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Can You Log PIC Time In The Clouds If You Aren't Instrument Rated?


Not instrument rated? You can still log PIC time in the clouds, in certain cases. Here's why...

Logging PIC Flight Time vs. Acting As PIC

According to FAR 61.51(e), there are four ways you can log pilot in command (PIC) time in your logbook:

  • When the pilot is the sole manipulator of the controls of an aircraft for which the pilot is rated, or has sport pilot privileges for that category and class of aircraft, if the aircraft class rating is appropriate.
  • When the pilot is the sole occupant in the aircraft.
  • When the pilot, except for a holder of a sport or recreational pilot certificate, acts as pilot in command of an aircraft for which more than one pilot is required under the type certification of the aircraft or the regulations under which the flight is conducted. (This is why captains at airlines can log PIC time even when they aren't physically flying the airplane)
  • When the pilot performs the duties of pilot in command while under the supervision of a qualified pilot in command (with a few sub-requirements).

Here's where things get confusing. To act as PIC, you have entirely separate requirements. According to FAR 61.3(e), in order to act as PIC under IFR or in weather less than VFR, you must hold:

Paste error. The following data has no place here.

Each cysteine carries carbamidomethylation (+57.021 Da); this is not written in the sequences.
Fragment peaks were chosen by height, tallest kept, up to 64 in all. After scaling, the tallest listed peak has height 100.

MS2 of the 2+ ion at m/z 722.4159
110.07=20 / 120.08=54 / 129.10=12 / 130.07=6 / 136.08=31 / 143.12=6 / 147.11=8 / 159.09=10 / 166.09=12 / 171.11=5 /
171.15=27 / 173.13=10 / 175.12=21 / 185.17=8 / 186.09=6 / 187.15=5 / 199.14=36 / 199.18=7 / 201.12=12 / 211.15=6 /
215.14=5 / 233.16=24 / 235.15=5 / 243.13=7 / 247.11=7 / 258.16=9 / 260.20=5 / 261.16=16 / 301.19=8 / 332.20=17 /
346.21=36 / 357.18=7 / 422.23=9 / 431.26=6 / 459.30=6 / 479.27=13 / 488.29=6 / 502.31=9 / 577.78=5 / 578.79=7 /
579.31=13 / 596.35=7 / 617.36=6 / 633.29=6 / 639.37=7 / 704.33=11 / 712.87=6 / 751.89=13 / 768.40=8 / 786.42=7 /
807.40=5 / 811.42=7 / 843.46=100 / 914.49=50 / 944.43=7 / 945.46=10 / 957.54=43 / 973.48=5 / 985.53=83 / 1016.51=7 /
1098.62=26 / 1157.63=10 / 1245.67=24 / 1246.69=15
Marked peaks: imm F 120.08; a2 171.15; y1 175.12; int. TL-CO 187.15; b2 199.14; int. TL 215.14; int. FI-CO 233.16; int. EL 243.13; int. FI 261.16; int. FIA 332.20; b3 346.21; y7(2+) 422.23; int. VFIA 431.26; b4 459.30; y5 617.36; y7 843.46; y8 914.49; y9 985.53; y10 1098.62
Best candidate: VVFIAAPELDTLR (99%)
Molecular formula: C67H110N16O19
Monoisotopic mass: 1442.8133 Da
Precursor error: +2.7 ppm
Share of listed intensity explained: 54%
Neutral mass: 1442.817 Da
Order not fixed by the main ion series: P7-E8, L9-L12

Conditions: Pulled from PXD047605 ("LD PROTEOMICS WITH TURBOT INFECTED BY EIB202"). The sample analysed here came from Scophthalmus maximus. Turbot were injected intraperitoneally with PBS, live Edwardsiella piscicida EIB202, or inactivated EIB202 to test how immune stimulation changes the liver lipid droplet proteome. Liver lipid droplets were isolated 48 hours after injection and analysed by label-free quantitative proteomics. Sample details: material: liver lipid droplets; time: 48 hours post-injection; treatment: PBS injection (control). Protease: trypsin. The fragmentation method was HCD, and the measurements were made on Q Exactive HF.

• The appropriate aircraft category, class, type (if required), and instrument rating on that person's pilot certificate for any airplane, helicopter, or powered-lift being flown, or;
  • An airline transport pilot certificate with the appropriate aircraft category, class, and type rating (if required) for the aircraft being flown, or;
  • For a glider, a pilot certificate with a glider category rating and an airplane instrument rating, or;
  • For an airship, a commercial pilot certificate with a lighter-than-air category rating and airship class rating.
Swayne Martin

Flying With A CFI or CFII

When you fly with a CFI or CFII, you can log PIC time during your instrument training when you're the sole manipulator of the controls. As long as you're rated for the aircraft, you're allowed to log the time. You're not rated in an airplane until you hold a pilot's certificate, which means you'll need to be more than a student pilot.

Under FAR 61.51(d)(3), a CFI can always log PIC time when they're serving as the authorized instructor (when rated in the aircraft). Because of this, both you and your instructor are allowed to log PIC time during training flights, even in the clouds.

Why You Should Always Log PIC Time (When You're Allowed)

Some pilots recommend to not log PIC time when you're not the final authority for the airplane. This would mean that unless you're acting as PIC, you wouldn't log PIC time that's limited to the "sole manipulator of the controls" definition.

If you're pursuing an ATP certificate, there are numerous PIC flight time requirements. Any loggable PIC time may be used to fulfill these requirements, including PIC time when you're receiving training. This means PIC time you log with a CFI on board can be used towards your ATP certificate.


Do you log PIC time when you're flying with a CFI? Tell us in the comments below.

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